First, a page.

• Unforeseen tax burden due to lack of proper tax management plans

Avoid Permanent Establishment Risks With Multiplier

Are you looking for a viable option to hire from a global talent pool without triggering a permanent establishment risk? 

Multiplier can help you with just the same. Our team at Multiplier can help you understand permanent establishment issues better and avoid such risks. With us, you can hire fresh talent abroad without setting up a local entity and draft domestically compliant contracts.

Our integrated platform is trusted by industry leaders to aid their global compliance and payroll. We can help you:

  • Curate benefit packages for your employees
  • Navigate the complexities of legal compliances abroad
  • All-in-one package offering to onboard, pay, and manage employees from one platform.
  • Simplify payroll for staff members in 120+ countries


Q. What are some potential consequences of not managing permanent establishment risks?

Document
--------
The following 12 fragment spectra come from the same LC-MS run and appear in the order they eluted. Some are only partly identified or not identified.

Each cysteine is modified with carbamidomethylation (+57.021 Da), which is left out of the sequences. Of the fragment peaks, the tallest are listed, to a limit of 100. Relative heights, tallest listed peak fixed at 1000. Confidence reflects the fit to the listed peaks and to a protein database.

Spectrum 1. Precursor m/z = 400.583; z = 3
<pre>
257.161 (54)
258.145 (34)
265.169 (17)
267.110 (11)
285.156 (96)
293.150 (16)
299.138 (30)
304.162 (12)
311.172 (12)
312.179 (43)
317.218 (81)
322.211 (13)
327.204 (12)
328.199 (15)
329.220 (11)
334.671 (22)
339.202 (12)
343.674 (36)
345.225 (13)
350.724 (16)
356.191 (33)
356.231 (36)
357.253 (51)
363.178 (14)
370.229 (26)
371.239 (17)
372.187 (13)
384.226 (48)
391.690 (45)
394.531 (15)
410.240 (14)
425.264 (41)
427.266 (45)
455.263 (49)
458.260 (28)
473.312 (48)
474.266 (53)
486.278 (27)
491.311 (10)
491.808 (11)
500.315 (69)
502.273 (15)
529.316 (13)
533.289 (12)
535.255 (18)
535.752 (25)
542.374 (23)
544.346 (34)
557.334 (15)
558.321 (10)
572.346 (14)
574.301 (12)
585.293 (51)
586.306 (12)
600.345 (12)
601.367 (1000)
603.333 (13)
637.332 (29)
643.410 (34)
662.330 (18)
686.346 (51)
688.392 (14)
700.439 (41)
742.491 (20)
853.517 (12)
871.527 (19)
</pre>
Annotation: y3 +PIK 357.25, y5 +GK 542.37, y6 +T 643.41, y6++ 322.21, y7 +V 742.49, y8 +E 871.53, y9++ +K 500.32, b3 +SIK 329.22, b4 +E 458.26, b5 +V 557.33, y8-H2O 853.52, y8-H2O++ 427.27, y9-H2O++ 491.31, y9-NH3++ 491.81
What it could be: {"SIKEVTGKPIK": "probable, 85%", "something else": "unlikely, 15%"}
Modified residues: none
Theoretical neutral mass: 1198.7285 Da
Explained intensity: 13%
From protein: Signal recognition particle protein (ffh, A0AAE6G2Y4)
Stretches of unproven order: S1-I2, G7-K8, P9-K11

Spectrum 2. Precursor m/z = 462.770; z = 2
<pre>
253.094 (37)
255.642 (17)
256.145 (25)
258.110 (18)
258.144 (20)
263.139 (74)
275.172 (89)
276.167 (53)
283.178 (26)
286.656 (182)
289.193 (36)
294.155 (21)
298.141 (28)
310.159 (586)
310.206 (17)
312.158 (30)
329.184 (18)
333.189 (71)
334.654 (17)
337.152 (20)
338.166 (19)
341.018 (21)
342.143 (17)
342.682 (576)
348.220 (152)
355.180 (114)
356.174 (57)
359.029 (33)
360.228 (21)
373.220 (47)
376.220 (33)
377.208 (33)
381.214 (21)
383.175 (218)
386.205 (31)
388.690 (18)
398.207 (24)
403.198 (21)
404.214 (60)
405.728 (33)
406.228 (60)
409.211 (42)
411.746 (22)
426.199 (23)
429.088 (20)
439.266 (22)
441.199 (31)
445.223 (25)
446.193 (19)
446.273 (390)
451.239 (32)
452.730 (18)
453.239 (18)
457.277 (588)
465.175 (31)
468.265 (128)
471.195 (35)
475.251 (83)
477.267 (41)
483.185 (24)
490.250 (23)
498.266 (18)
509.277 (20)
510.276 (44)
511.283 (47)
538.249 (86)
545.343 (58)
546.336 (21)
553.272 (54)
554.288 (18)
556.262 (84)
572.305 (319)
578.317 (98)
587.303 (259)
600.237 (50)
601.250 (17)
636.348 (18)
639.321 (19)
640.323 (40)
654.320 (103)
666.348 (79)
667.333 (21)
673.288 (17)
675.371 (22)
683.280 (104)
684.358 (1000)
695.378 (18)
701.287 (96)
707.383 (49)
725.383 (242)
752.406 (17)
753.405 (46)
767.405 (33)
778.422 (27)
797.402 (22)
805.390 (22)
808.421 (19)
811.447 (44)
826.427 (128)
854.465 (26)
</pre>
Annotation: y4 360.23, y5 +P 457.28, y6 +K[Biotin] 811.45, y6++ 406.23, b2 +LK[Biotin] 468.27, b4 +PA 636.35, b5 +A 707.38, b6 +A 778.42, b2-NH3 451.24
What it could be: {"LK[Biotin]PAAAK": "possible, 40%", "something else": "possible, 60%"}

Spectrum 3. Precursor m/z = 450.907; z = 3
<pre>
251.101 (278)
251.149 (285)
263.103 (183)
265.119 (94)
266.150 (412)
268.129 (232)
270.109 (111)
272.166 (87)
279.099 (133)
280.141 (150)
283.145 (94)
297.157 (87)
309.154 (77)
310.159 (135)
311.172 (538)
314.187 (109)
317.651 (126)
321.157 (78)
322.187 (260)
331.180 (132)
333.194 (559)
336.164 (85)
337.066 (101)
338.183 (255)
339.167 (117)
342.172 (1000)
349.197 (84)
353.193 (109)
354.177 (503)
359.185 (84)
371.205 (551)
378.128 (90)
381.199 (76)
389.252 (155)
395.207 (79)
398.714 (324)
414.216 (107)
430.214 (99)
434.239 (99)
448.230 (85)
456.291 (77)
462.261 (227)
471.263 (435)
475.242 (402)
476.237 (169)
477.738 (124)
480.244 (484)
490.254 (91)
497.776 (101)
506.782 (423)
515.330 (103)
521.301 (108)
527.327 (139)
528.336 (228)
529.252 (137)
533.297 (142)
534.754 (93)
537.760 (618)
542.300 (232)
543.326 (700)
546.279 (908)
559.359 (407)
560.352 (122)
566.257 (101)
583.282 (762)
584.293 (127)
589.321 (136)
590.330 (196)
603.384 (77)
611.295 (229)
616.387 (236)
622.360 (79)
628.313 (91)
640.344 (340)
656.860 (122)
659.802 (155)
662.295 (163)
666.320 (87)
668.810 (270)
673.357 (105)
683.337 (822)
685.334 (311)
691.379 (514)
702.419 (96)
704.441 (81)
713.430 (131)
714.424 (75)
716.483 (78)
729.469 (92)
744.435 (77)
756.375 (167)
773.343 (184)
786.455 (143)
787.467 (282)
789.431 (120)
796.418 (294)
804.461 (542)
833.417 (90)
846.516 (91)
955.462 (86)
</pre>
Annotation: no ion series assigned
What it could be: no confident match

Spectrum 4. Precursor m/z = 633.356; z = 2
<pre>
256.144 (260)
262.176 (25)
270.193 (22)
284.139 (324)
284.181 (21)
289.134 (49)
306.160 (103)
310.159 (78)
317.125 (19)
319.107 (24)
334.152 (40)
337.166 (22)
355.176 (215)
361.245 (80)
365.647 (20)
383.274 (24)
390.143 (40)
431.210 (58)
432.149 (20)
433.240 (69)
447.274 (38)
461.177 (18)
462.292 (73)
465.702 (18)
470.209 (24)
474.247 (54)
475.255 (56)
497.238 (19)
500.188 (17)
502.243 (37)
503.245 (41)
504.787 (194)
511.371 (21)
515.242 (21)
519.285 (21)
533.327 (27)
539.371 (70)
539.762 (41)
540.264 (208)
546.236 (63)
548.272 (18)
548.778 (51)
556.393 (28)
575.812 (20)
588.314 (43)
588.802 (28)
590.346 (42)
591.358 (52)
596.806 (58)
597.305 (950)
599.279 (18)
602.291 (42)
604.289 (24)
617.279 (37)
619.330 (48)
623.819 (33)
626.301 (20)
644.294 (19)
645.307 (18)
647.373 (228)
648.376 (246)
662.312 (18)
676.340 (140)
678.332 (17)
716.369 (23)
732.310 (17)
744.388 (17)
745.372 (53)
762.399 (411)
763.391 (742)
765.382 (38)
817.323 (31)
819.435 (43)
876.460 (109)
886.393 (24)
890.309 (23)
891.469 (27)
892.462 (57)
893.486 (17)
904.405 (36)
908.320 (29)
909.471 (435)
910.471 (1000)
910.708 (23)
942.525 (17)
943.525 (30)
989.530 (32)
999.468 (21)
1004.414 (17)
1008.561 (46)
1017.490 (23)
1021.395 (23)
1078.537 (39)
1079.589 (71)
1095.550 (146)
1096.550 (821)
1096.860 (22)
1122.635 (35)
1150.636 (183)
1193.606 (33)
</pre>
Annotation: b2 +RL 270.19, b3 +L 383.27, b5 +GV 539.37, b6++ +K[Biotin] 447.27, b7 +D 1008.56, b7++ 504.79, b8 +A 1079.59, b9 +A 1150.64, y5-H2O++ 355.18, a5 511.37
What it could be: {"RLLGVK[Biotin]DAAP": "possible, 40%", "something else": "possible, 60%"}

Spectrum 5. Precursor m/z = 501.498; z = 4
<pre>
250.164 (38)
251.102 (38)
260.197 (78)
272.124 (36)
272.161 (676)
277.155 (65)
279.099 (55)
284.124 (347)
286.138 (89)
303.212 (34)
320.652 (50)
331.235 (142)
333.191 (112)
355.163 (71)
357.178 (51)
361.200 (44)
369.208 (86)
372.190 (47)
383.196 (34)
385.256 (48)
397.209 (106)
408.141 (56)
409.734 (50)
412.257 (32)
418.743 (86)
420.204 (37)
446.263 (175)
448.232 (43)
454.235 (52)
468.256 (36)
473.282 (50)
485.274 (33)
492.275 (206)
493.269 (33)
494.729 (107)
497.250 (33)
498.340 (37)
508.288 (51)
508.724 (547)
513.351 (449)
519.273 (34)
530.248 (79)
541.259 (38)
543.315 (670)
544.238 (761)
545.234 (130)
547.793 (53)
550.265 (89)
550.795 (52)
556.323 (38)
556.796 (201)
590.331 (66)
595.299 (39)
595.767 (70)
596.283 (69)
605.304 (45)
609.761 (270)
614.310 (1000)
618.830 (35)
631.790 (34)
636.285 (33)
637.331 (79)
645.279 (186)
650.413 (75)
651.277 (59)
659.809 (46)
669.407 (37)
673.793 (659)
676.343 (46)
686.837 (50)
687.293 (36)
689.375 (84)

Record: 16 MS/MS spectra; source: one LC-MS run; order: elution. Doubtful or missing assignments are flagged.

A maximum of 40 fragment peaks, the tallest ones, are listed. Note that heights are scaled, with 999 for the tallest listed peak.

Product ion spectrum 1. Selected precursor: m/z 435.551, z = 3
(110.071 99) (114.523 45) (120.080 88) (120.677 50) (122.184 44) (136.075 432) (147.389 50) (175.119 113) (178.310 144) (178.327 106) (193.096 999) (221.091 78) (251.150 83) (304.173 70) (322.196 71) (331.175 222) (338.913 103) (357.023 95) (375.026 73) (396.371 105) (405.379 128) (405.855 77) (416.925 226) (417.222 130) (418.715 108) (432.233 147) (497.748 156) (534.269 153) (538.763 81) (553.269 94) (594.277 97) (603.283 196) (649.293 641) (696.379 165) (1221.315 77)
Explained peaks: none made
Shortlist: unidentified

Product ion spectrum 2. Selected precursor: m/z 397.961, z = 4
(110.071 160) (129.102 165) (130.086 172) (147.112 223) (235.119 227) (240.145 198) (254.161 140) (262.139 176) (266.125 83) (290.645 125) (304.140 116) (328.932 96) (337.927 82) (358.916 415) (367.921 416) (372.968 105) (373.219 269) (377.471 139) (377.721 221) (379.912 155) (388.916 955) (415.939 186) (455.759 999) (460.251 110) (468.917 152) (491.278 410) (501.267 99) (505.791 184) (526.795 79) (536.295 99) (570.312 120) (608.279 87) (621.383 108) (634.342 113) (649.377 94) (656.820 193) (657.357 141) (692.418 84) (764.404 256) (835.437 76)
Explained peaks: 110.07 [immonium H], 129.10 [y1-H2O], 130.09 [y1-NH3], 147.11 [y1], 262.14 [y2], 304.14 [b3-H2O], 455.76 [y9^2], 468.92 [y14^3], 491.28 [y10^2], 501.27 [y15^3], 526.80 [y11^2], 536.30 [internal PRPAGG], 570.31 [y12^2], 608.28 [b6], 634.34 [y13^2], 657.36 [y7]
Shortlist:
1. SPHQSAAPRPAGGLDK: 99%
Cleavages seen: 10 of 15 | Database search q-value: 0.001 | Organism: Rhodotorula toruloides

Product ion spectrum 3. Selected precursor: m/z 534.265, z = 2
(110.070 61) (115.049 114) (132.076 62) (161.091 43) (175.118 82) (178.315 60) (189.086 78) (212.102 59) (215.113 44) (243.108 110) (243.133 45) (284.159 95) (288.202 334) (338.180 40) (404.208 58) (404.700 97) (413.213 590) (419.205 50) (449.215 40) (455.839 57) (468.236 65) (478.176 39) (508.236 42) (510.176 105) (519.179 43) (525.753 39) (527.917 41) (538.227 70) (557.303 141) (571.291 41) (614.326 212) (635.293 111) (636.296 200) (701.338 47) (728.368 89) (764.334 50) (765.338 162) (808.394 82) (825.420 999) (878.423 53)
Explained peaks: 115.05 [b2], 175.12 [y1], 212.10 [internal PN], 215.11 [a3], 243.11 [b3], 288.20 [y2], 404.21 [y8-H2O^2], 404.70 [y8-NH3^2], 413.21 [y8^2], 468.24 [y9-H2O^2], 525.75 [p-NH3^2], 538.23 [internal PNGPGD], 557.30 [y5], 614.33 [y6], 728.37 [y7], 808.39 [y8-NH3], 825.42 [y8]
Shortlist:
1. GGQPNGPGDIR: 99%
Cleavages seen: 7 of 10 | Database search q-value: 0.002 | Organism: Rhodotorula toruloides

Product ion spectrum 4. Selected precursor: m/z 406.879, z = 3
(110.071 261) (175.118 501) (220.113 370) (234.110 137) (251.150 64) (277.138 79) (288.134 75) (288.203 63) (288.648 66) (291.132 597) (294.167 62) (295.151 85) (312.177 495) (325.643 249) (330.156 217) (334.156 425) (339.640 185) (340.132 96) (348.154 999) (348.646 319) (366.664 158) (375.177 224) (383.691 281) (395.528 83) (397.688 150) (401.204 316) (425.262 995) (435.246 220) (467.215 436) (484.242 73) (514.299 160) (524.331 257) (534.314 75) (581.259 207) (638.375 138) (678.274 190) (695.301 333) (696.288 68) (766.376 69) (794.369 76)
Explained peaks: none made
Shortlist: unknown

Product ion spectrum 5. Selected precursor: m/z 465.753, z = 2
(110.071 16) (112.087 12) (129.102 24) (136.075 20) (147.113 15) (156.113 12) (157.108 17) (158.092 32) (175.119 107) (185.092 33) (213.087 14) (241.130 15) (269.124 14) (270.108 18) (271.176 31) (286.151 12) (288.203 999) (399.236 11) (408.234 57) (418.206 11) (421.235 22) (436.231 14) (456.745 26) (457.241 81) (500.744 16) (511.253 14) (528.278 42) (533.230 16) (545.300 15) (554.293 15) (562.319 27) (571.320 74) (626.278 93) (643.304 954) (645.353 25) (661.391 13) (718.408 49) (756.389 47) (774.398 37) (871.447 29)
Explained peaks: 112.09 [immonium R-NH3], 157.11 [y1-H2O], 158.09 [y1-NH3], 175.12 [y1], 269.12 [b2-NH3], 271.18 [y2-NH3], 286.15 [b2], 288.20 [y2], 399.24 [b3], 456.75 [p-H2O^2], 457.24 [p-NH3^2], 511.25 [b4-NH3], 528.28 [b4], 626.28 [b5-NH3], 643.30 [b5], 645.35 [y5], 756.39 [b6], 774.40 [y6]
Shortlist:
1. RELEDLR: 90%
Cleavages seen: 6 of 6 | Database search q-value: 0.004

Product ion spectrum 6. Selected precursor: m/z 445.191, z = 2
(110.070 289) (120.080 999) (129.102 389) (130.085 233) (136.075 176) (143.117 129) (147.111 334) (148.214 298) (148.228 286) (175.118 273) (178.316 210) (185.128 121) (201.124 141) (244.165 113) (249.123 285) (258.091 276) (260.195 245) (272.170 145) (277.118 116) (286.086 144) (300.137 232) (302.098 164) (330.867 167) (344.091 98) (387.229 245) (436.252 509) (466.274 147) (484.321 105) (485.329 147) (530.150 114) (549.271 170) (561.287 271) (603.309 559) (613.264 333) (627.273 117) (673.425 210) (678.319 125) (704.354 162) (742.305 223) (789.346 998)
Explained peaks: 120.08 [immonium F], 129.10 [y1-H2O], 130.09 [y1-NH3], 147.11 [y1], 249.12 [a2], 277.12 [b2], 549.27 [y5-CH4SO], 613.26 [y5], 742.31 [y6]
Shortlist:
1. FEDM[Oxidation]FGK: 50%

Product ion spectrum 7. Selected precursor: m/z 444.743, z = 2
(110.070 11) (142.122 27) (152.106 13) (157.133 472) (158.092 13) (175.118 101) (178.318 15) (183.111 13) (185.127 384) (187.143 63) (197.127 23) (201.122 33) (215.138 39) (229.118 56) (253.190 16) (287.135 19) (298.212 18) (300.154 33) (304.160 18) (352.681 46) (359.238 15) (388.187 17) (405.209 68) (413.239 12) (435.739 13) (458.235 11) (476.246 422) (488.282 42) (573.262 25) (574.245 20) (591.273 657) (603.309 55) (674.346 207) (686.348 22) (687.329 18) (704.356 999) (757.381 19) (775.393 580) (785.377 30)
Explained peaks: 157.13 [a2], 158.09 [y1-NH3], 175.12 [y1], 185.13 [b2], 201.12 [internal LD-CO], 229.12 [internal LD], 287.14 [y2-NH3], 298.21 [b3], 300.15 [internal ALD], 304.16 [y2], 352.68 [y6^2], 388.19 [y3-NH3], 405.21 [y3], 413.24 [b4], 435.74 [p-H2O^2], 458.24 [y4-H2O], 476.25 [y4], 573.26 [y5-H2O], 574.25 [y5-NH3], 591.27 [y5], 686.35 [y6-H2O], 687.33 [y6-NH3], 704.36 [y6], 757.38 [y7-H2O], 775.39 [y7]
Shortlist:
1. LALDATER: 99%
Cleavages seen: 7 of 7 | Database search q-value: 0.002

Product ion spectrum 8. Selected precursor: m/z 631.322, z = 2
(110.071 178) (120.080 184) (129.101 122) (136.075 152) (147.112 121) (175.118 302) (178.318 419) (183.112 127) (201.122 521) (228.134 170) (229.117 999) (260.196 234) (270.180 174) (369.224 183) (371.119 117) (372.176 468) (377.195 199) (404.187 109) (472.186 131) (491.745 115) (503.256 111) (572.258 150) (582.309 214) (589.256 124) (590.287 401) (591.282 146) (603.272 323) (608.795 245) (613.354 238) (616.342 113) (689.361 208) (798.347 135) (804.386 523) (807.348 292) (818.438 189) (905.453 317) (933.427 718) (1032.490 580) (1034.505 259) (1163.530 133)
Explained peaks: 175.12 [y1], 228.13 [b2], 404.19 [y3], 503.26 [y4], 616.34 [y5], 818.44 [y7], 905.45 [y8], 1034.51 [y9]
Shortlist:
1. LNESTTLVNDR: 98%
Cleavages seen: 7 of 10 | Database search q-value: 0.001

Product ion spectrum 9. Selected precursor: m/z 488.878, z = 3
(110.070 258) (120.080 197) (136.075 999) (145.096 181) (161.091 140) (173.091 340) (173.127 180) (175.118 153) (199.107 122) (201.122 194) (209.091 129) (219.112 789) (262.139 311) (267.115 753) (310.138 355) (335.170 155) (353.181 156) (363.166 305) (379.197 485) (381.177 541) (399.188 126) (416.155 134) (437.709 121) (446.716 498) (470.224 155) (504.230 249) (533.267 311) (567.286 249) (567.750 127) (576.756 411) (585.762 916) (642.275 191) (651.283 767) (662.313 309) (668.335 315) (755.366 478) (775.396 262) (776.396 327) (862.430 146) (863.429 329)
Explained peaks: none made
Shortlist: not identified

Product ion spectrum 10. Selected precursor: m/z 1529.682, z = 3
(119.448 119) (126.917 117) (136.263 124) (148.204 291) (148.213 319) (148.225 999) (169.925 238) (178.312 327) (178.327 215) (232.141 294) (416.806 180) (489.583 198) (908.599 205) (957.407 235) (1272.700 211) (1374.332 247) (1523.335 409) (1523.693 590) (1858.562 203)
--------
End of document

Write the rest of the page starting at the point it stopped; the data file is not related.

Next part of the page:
Not managing PE risks properly can lead to:

  • Penalties
  • Interests, back taxes
  • Fulfilling local employment obligations
  • Damage to the company’s reputation

Q. What can trigger permanent establishment risks?

Three vital areas are reviewed to analyze the trigger source of PE. These are:

  • The activity of the employee in the fixed business place
  • Business activity in the host country, and
  • If there is revenue generation or not

Q. Is there any way to exclude my business from being classified as a PE?

Certain activities mentioned in the PE rule applicability can ensure that a business isn’t classified as PE. These are:

  • A storage facility is being used only for commodity delivery.
  • A fixed place of business is only used for purchasing goods and gathering information.
  • The enterprise owns goods stock, but it stores the inventory for processing by another firm.